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Designed to work with 10mm, 14mm, and 18mm vapor dome set ups, the Flux Nail was made to have the largest allowable diameter head for the respective working joint sizes. A lip halfway down the Flux Nail body holds the Flux Nail in place as it rests on the male glass ground joint. This lip, in conjunction with a vapor dome, forces the vapor stream down the hollowed center shaft of the Flux Nail injecting it directly into the piece greatly reducing the amount of reclaim which would previously collect on the outside of the glass ground joint. Keeping the joint clean prevents the vapor dome from sticking and keeps your hands clean while operating. The Flux Nails come in 3 different diameter sizes, with 3 different options for nail heads.

The nail head options consist of the Standard dish (flat), The C-Cup (concave cup), and the Turbine Top (center point rise in dish resembling a turbine). The 10mm Flux Nail is only available in the Standard dish (flat) option. SKU: AH3009 Height: 4 Inches Glass Thickness: 3mm Borosilicate Glass Includes: Nail, Adapter, and Oil Dome Nail Type: Glass Adapter Joint Size: 18mm Male to 18mm Male Dome Size: 18mm Female. Description Additional information Reviews (0) Description. This 18mm to 18mm Nail Setup comes with everything you need for domed dabbing. The adapter features a 18mm male joint on both sides. It will fit into any 18mm female joint and the 18mm female dome will fit perfectly on top. Complete with a 18mm titanium nail, you’re ready to dab.

Returns are easy, simply contact us then send the piece back and we'll get you a replacement or refund in a snap! Use a Sake Bottle to Stylishly Pour Sake at your Japanese Restaurant. Ideal for sushi bars and Japanese restaurants, our selection of white sake bottles and cups provides you with a sleek beverage serving solution. These products can also be left on guests’ tables while they dine, so they can easily fill their own cups without needing a server. Sake bottles and cups can also be used as a unique serving option for other types of alcohol, making them a perfect addition in any bar. With an array of colors available, it’s effortless to find the sake bottle and cups to match the appearance of your establishment. Some of these containers feature a textured surface, giving employees and guests a better grip on the bottle. Sake bottles and cups are also offered in various sizes and capacities that will meet the demands of any business. Since our selection of sake bottles has slender and stylish designs, they can also be used as a bud vase on your restaurant’s tables. The Manners, Customs and Common Ways of Drinking Sake. HOME Special The Manners, Customs and Common Ways of Drinking Sake. Japanese sake of manners, customs, how to drink of the day-to-day The Manners, Customs and Common Ways of Drinking Sake. In Sake drinking manners, there are "pourers" and "receivers". Once this conduct is mastered, the bar will light up with beautiful men and women drinking Sake. Before receiving the sake, drink what's left in the cup. By holding it in your right hand and supporting the base with your left, the sake cup will look beautiful to the pourer. When having it poured, don't leave the base of the sake cup on the table. Holding the cup in your right hand, support it with your left. If the base of the cup is elevated, you can hold it between the middle and ring fingers of your left hand. Once you've been poured, it's good manners to first take a sip before placing the cup on the tabletop. Holding the sake bottle firmly in your right hand, place your left hand near the mouth to support it. When pouring, start with a trickle, move to a flow, and end with a trickle.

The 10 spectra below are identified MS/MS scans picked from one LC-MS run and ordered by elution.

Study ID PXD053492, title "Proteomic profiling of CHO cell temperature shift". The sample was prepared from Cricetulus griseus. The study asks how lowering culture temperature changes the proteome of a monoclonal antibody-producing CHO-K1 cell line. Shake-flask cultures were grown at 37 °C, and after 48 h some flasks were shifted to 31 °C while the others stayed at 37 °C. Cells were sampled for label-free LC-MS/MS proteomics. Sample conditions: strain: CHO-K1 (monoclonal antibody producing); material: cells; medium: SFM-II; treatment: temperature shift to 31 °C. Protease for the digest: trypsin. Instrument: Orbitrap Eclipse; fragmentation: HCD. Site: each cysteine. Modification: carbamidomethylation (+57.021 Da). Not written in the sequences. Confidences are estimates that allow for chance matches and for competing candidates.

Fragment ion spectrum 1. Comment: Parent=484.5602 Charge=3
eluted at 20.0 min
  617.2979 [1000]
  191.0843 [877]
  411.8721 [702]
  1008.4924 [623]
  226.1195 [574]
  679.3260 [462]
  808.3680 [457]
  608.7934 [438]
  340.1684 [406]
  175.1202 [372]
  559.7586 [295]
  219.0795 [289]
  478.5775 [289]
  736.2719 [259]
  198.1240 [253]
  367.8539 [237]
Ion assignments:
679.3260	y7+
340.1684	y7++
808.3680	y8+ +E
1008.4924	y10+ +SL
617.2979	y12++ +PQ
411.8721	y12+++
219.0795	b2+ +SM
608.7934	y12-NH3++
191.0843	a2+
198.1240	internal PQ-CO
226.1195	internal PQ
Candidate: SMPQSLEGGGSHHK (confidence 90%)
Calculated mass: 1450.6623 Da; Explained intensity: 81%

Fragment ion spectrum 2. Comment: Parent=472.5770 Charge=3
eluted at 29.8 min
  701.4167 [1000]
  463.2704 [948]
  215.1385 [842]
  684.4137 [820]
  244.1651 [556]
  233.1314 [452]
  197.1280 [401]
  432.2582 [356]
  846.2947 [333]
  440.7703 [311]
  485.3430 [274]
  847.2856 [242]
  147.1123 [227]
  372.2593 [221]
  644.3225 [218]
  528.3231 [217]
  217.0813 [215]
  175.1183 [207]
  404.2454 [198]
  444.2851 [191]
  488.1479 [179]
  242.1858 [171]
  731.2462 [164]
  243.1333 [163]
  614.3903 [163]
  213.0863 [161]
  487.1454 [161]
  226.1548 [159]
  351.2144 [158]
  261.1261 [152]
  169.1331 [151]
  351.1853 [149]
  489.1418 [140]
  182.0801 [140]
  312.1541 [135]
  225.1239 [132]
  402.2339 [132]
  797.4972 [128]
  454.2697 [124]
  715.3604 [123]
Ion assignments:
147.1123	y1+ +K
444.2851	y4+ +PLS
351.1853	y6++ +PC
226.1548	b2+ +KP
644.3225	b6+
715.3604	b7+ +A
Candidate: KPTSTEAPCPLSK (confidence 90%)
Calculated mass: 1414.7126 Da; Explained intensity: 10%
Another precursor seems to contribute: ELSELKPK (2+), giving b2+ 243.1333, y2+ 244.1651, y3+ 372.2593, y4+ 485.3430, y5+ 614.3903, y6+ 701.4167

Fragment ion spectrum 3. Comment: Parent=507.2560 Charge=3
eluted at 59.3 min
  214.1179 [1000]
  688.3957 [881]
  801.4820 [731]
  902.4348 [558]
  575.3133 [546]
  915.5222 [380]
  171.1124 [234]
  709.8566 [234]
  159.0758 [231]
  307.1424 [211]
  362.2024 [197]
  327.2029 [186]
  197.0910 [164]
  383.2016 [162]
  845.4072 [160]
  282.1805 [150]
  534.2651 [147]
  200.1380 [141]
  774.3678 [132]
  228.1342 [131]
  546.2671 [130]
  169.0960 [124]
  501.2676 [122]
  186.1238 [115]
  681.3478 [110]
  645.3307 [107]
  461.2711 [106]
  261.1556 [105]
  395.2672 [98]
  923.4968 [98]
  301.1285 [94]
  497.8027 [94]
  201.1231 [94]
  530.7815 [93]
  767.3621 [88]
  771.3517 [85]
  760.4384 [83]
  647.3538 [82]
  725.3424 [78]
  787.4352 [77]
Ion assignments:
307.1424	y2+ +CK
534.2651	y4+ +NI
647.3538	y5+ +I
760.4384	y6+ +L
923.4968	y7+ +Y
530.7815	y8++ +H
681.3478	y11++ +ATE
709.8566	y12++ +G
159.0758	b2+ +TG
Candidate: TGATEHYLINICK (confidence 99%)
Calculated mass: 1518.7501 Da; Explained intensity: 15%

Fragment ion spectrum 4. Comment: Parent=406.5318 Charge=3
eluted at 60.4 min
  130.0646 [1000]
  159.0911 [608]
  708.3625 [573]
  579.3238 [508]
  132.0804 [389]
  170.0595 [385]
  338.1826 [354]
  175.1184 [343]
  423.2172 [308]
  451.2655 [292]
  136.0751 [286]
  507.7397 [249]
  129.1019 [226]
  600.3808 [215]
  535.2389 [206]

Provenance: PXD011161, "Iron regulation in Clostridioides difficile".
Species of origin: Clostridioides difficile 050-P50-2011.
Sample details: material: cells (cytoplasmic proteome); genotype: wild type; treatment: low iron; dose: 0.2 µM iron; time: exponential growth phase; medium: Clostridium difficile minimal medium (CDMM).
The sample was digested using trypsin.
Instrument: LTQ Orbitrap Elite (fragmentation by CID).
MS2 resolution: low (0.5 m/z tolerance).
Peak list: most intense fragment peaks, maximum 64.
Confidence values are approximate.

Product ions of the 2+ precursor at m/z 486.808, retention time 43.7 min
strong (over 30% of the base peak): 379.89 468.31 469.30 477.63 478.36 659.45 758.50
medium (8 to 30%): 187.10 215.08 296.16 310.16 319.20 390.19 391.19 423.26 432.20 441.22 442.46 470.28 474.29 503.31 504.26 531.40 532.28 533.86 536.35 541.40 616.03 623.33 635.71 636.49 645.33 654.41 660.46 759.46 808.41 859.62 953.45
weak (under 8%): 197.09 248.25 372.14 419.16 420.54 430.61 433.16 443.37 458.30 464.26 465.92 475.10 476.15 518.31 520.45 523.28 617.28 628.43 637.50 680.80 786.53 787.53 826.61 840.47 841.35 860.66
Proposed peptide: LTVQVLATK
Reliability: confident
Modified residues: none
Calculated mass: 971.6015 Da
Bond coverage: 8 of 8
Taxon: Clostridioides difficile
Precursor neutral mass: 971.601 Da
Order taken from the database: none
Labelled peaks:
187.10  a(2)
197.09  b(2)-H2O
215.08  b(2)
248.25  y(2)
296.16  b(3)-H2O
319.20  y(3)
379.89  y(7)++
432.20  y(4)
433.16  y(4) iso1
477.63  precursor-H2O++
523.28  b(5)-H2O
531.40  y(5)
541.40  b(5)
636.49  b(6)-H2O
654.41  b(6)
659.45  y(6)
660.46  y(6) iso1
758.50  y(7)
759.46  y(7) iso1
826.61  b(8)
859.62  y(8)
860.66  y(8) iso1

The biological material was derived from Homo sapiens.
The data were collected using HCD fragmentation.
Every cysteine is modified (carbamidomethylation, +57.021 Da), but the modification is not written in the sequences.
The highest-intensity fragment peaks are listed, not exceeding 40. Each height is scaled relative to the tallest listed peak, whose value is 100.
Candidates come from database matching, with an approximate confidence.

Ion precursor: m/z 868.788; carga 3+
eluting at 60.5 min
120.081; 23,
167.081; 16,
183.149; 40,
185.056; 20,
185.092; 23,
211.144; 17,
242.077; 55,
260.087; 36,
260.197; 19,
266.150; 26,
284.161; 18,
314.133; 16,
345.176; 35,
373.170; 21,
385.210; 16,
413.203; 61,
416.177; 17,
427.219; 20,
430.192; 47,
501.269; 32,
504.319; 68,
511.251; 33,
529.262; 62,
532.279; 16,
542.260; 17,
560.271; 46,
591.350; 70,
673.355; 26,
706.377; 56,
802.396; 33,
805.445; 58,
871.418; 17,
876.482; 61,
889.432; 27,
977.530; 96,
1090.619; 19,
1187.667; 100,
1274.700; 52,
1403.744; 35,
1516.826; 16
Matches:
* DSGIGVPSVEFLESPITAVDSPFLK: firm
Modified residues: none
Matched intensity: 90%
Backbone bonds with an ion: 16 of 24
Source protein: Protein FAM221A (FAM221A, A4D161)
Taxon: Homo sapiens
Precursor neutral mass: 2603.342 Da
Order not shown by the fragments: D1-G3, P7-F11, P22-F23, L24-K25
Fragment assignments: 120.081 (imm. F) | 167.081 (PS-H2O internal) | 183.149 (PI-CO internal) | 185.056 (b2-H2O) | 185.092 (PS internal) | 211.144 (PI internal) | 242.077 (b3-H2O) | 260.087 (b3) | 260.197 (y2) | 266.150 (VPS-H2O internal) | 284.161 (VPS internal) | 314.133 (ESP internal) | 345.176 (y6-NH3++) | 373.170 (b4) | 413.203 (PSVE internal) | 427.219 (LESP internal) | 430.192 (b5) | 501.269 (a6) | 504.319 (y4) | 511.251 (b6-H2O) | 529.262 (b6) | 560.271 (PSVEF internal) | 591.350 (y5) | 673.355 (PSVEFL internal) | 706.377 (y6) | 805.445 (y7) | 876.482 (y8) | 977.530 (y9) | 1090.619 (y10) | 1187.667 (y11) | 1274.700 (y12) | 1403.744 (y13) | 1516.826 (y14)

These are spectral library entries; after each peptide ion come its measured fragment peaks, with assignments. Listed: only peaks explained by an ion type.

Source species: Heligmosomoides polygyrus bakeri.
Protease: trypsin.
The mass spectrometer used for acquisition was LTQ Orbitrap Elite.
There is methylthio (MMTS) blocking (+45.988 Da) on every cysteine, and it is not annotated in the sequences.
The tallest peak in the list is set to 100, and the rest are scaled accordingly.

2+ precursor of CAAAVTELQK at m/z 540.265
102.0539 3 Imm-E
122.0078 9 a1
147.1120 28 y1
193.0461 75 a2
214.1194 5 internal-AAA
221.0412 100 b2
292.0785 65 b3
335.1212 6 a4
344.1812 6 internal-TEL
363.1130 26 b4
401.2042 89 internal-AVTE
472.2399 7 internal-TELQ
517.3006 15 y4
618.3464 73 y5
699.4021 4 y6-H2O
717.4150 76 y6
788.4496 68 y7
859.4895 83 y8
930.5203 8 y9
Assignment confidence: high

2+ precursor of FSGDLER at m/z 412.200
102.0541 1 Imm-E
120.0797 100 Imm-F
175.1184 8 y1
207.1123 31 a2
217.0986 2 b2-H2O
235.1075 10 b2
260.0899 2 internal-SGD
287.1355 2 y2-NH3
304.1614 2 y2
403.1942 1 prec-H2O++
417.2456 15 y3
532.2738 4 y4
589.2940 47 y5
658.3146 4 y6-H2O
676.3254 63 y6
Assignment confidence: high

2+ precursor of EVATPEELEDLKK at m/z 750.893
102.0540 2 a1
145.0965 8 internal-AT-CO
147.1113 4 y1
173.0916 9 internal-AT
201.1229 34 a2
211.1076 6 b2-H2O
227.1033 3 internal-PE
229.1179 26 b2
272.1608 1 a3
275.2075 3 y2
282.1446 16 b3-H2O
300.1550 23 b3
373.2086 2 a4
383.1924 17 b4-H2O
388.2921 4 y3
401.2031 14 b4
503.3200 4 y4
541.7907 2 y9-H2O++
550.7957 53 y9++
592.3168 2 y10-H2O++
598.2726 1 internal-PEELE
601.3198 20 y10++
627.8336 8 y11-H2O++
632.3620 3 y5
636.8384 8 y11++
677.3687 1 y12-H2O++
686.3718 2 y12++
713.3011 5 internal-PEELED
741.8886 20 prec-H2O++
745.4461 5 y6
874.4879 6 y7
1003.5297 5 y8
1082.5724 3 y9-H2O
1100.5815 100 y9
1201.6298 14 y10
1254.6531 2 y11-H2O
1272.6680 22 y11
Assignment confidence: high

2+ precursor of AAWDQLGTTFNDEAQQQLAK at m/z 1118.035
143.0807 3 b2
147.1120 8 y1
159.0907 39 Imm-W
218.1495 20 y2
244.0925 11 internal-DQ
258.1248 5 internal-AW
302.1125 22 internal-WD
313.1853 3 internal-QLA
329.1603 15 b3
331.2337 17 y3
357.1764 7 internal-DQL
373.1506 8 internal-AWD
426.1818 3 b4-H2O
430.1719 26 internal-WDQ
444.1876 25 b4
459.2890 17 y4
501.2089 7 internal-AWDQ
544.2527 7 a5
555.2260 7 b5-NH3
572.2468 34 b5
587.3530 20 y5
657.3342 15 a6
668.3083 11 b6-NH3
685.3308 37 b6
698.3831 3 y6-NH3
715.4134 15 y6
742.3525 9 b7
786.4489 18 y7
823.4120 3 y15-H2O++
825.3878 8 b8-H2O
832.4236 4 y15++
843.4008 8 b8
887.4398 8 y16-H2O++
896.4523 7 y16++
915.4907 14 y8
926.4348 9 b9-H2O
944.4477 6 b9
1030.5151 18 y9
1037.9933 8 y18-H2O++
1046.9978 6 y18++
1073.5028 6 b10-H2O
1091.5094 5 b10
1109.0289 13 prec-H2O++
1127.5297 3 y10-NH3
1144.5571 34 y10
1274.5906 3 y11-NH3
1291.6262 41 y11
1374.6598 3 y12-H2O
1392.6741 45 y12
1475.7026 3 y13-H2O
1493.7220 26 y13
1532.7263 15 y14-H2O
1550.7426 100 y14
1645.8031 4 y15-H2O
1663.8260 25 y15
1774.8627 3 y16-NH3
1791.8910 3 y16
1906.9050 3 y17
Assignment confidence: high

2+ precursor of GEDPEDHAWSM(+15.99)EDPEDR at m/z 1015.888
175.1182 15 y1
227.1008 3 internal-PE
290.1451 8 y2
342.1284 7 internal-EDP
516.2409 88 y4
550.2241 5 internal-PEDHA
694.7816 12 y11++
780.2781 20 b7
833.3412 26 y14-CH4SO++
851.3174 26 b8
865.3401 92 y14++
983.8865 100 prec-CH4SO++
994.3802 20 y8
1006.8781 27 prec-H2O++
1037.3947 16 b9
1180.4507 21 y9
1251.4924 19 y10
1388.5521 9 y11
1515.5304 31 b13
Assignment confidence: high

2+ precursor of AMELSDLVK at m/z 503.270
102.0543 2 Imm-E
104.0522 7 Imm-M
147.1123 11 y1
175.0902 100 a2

In this way, you can control the strength or weakness of the pour. When you finish pouring, slightly turn the mouth of the sake bottle towards you to avoid dripping. This is the correct way of pouring Sake, which is not so well-known. On a sake bottle, there is a part of the mouth that is pinched. When pouring, it's good manners to hold it upwards. By holding the thinly pinched part upwards, the Sake will drip down like a jewel, making a pretty image for the receiver. The pinched part is called "En no Kireme", which is a homophone for "cutting ties" in Japanese. That's one of the various opinions on why the pinched part is held upwards. One of the charms of drinking Sake is the variety of Sake sets available. Made of glass or Japanese pottery or porcelain, you can match the drinking vessel to the situation or mood you're in.

Depending on the vessel, the taste of the Sake may change. Since Sake sets have a deep connection with traditional Japanese handicrafts, it's fun to collect the ones you like!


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